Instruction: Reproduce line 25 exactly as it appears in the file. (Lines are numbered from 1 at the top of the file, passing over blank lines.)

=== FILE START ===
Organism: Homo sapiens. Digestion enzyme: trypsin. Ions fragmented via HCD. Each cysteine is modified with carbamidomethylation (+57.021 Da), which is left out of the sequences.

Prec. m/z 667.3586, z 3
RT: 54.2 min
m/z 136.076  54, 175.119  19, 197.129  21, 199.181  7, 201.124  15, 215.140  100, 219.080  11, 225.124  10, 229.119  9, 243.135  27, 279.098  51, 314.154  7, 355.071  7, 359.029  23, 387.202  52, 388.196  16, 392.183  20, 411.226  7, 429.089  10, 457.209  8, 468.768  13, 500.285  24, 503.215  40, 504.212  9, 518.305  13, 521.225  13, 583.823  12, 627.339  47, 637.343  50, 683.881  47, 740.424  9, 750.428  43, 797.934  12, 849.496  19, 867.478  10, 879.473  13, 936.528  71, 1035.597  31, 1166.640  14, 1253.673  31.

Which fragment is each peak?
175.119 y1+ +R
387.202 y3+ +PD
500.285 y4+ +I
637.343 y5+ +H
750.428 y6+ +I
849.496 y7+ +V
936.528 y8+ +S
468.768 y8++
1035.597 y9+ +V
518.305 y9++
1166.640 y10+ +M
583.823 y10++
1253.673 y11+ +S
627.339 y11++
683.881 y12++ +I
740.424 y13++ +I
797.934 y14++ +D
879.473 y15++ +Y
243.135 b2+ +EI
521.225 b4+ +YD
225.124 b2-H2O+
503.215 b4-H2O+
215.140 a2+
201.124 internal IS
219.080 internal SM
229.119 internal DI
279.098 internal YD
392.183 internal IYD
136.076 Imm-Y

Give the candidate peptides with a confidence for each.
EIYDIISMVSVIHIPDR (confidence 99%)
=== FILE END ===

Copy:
521.225 b4+ +YD